The “piousness” of the products themselves comes down to packaging and presentation. Book 22’s Wilson repackages plastics in plain boxes and includes additional care instructions. Kosher Sex Toys’s Gavriel also removes items from offensive packaging before shipping. Meanwhile, El Asira’s Aouragh only stocks brands that arrive in tasteful and inoffensive wrappings.
Despite consistencies across the religious sites, the vendors do vary based on doctrine, audience, and each owner’s preferences. Wilson refuses to sell anal devices and condoms, not because she objects, but because her customers do. “The Catholics protested the condoms, and the evangelical Christian community is sensitive about anal sex and play,” she said. “But I’ll special order anything if people ask.”
Aouragh, who rejects the term “sex shop,” preferring to say that he’s in the business of “sexual well-being,” sells only Sharia-compliant items. Meaning: no vibrators, dildos, or drugs that claim to enhance size or use, because these items misinterpret the male form. The homepage for El Asira, which means “The Society” in Arabic, is partitioned by gender, with two ornate mosque doors—and while it carries women's lingerie and a range of massage products, oils and lubricants sell best.
Meanwhile, Kosher Sex Toys’ Gavriel won’t stock male masturbatory aids because, he says, God frowns on wasted potential, according to the Torah. However, since Judaism doesn't prohibit female self-pleasure, he carries myriad trinkets that buzz. He also proudly sells whips and drip candles; performance-enhancing pills and sprays; clear-heeled shoes and thigh-high boots; and a variety of handcuffs, restraints, and tools for cutting them off.
And at least one customer is grateful for this inventory. Yaakov, a 25-year-old ultra-Orthodox Jewish salesman from New Jersey who preferred not to use his last name, views the site as a godsend. Shortly into his marriage, he discovered that he suffered from premature ejaculation, and his therapist, who works with many Orthodox couples, prescribed him “marital aids,” and directed him to Kosher Sex Toys. Without getting into detail, Yaakov told The Daily Beast simply, “It should be considered a mitzvah to use these things.” Of course, many religious leaders and worshipers disagree. Rabbi Avi Shafran, who works in communications at an Orthodox communal organization in New York City, said in an email that Kosher Sex Toys is “about as immodest—in the definition of the Jewish religious tradition—as one can get.” He describes Judaism's stance on sexual intimacy as “sublime” and “holy,” but believes toys taint this intention.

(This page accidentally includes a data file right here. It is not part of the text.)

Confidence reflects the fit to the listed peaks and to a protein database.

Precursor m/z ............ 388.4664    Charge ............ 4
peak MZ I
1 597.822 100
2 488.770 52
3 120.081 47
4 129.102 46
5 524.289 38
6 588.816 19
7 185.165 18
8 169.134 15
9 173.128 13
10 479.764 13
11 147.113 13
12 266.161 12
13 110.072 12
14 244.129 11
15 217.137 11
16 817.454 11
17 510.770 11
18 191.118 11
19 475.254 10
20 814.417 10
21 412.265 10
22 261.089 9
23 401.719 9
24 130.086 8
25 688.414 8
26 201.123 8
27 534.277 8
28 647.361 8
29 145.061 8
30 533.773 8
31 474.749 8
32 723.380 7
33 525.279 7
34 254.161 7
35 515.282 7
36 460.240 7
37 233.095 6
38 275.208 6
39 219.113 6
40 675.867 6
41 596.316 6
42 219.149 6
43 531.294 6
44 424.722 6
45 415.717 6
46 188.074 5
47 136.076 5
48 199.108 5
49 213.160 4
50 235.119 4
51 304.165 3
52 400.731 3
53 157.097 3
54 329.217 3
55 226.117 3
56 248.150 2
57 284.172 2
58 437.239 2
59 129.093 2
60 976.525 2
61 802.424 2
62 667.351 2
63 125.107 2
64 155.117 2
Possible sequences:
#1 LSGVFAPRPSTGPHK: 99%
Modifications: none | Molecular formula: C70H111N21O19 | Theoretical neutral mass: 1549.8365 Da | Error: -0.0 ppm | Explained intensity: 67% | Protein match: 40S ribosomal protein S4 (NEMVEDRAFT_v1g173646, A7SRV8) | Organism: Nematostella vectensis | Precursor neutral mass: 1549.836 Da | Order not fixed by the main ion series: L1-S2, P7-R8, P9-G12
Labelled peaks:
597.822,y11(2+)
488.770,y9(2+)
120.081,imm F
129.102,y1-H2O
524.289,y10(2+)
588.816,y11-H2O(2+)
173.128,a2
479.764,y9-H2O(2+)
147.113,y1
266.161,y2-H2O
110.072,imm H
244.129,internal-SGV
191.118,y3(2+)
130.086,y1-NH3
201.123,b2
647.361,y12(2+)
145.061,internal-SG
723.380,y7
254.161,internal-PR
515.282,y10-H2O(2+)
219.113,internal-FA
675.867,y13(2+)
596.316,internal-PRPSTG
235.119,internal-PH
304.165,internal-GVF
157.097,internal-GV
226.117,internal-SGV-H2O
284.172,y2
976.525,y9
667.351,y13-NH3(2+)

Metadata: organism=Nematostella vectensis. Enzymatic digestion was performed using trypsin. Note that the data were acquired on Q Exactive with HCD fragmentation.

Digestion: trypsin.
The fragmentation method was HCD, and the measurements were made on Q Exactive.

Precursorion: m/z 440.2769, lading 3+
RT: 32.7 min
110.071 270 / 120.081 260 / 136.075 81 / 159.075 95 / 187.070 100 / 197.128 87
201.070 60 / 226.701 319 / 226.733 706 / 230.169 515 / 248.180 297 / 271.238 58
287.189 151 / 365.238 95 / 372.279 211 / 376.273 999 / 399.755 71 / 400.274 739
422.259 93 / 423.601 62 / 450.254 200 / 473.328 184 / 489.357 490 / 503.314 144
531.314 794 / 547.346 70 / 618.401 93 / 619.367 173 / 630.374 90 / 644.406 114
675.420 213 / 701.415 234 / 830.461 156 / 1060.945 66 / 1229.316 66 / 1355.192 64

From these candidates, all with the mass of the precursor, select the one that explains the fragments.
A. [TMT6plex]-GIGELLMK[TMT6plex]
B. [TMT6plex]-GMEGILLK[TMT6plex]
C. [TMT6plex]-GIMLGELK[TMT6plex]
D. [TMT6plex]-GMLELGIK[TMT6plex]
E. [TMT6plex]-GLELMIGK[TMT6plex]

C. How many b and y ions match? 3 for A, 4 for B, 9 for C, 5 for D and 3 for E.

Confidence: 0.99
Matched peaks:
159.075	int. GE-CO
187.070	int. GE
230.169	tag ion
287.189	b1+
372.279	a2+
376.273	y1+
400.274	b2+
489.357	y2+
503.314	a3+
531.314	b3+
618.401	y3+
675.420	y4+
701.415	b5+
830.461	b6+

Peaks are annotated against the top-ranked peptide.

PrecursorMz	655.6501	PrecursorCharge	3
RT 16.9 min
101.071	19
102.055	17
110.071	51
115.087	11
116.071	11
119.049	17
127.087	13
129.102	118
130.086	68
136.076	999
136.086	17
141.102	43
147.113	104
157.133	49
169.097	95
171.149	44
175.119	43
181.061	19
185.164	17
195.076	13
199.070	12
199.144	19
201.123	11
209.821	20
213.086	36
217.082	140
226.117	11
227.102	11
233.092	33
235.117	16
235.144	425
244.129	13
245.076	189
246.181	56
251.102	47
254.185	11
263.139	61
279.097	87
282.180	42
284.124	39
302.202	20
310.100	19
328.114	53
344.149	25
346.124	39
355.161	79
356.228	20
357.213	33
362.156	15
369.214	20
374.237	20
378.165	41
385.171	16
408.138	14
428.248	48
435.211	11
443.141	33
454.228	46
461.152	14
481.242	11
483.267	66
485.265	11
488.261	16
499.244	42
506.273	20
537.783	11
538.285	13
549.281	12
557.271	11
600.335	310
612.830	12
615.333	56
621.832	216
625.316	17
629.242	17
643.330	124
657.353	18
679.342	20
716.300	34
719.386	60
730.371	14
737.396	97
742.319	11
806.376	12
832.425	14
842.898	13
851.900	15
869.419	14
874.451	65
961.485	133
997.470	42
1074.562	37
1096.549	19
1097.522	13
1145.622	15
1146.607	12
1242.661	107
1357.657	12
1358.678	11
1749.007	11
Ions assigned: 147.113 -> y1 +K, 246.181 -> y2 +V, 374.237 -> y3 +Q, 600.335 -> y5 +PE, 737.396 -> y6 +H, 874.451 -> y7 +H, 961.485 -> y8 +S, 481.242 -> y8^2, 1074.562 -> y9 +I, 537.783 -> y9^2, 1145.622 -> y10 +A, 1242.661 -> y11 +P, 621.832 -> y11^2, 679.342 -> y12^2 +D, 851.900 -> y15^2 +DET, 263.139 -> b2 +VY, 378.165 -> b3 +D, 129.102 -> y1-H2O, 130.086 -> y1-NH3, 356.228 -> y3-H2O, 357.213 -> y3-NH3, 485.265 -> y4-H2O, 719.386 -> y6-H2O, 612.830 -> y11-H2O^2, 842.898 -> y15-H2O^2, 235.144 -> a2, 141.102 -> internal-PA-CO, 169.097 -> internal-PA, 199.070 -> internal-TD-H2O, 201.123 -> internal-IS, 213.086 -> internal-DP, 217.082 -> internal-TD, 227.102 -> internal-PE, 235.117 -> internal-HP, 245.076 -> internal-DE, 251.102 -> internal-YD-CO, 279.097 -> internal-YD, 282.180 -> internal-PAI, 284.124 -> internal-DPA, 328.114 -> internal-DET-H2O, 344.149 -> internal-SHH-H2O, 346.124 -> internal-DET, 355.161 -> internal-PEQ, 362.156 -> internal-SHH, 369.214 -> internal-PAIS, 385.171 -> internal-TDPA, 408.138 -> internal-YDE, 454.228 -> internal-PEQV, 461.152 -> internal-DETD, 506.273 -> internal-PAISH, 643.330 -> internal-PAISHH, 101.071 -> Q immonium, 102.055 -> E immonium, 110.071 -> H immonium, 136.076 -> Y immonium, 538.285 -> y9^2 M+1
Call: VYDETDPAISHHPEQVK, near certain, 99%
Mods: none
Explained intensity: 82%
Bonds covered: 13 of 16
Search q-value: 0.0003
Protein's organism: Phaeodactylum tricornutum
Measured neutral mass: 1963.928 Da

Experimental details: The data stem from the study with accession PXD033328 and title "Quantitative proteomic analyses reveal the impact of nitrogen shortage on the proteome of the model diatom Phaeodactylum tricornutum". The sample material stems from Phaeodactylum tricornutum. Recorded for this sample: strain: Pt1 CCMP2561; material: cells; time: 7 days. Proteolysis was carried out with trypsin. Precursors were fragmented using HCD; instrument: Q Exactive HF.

Indeed, navigating ingrained religious beliefs, and misconceptions, about sex and pleasure poses a continuous challenge for site owners, who have either taken it upon themselves to advise clients or enlisted the help of experts. Wilson pursued a master's degree in counseling to better help her customers. And Kosher Sex Toys keeps the rabbi and sex therapist Ribner on call as a licensed authority on both sex and scripture. Because of a lack of proper sex education, Ribner said, religious couples often suffer from misguided advice. “One couple was told that if the woman does not like sex, she should take two Tylenol and finish as quickly as possible,” he said. In his work with Kosher Sex Toys, he has advised on topics ranging from the science of erectile dysfunction to the morality of spanking a partner.
Ultimately, across religions, owners share the same lofty goal: to help fellow (married) worshipers find happiness and peace behind closed doors. “You can’t buy love and respect between a man and a woman,” said Aouragh. “But we’re trying to be creative and clever in selling it.”